Tuesday, August 14, 2018

Weather or Not? By Marie Wells Coutu

Marie Wells Coutu
Weather affects our mood, right? A cloudy or rainy day may make us feel lethargic or even depressed while seeing the sunshine can make us smile. In Minnesota, where I used to live, SAD (Seasonal Affective Disorder) can strike some people during the long, cold winters.

A heavy rain shower had me running from a store to my car one day, and I started thinking about how we incorporate the weather into our stories. If we’re not careful, it could be easy to write an entire book where every day is sunny and gorgeous—or where we don’t mention the weather at all.

In one of my historical (unpublished) novels, I started out with an unusually hot day in May. Most of the book takes place in the summer, and as I wrote, it began to feel like every day was extremely hot. Guess the heat wave that year set some records. Fortunately, I realized the need for variety and incorporated rain and storms into some of the scenes.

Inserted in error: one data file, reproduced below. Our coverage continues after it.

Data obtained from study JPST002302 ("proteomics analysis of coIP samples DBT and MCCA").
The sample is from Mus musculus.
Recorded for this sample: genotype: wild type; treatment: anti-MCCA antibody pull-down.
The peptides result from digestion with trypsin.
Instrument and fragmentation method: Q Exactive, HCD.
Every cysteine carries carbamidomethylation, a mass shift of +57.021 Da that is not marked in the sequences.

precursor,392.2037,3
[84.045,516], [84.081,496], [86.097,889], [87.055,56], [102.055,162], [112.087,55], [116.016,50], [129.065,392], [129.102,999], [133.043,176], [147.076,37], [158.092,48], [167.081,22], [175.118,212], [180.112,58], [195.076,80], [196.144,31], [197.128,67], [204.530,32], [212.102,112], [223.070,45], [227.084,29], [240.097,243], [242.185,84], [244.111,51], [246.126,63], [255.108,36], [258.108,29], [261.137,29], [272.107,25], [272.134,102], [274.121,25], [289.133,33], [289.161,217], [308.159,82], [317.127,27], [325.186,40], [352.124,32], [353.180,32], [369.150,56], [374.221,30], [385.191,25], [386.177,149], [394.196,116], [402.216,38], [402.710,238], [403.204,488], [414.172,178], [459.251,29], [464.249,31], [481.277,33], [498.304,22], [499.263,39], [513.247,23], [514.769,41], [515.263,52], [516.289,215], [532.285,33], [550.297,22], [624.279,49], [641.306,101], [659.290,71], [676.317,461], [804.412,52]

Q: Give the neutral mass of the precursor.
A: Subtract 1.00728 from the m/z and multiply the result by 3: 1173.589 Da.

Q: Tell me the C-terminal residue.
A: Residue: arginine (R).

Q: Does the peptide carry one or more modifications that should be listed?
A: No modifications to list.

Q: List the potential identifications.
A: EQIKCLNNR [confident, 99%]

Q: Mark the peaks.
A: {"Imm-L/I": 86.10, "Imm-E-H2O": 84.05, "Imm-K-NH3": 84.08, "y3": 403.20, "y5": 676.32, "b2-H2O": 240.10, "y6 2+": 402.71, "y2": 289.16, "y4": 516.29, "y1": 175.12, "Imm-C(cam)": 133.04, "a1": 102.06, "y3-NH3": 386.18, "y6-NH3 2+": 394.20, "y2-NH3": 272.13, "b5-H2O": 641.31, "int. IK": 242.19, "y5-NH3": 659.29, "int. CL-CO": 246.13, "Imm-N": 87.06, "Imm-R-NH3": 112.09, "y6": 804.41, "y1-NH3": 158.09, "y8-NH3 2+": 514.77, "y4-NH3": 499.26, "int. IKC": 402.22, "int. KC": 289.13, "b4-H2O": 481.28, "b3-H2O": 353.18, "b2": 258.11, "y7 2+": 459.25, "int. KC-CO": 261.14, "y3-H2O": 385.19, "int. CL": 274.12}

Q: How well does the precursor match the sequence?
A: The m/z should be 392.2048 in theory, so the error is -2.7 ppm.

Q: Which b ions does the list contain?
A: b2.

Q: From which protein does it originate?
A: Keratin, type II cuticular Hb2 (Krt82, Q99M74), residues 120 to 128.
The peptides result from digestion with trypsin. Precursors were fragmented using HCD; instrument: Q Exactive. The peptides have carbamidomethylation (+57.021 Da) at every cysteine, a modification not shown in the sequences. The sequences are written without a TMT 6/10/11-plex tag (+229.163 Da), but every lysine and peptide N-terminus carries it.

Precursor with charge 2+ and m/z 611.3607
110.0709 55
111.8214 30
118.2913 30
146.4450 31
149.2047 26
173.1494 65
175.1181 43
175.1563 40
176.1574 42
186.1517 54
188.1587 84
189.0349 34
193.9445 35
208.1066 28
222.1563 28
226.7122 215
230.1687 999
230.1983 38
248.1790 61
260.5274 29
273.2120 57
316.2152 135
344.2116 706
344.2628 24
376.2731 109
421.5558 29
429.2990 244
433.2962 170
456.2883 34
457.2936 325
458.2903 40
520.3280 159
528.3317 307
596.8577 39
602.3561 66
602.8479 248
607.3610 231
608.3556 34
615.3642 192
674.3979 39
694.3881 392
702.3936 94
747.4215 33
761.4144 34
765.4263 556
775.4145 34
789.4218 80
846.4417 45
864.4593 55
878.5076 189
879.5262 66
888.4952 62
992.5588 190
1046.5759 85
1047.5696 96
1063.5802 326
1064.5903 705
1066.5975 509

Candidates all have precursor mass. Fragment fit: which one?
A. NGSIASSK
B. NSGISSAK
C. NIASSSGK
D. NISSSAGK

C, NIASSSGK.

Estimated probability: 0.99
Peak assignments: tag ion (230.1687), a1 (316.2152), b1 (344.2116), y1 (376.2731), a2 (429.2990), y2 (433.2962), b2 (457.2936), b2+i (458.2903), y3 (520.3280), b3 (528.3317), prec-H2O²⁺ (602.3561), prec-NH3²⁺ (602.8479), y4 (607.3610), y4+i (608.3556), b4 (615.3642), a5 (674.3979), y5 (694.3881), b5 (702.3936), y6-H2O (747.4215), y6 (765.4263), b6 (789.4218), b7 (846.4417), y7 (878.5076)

Very few of our fictional settings will have consistent weather throughout the timeline of the story—unless the setting is a tropical island. Even then, a hurricane or unexpected storm could occur. If we want our stories to be realistic and believable, we need to incorporate the weather patterns appropriate to the location and time of year.

But more than providing variety, the weather affects—and often reflects—the mood of our characters. The one thing I remember about Wuthering Heights is the mist and fog of the moors—appropriate for England and for the overall mood of the book, as well as the mood of several characters.

At other times, the weather can create a contrast to our character’s mood. My most recent release begins with a bright, sunny day, but the setting is a funeral for a baby. The contrast highlights the negative emotions of the heroine, who feels “the sun should not be shining.” Many readers will be able to relate to a time when the weather was the exact opposite of their mood.

Another important consideration is to know the actual weather for the area where your story is set. I once read a book set in my hometown where the characters dealt with a snowstorm that kept them inside for days. Now, this could happen in western Kentucky once in a decade or two, but this novel made it seem like an annual occurrence. Having experienced fewer storms of that magnitude in my childhood than I could count on one hand, the story lacked believability for me after that. Several resources exist for finding weather patterns for your story, including these: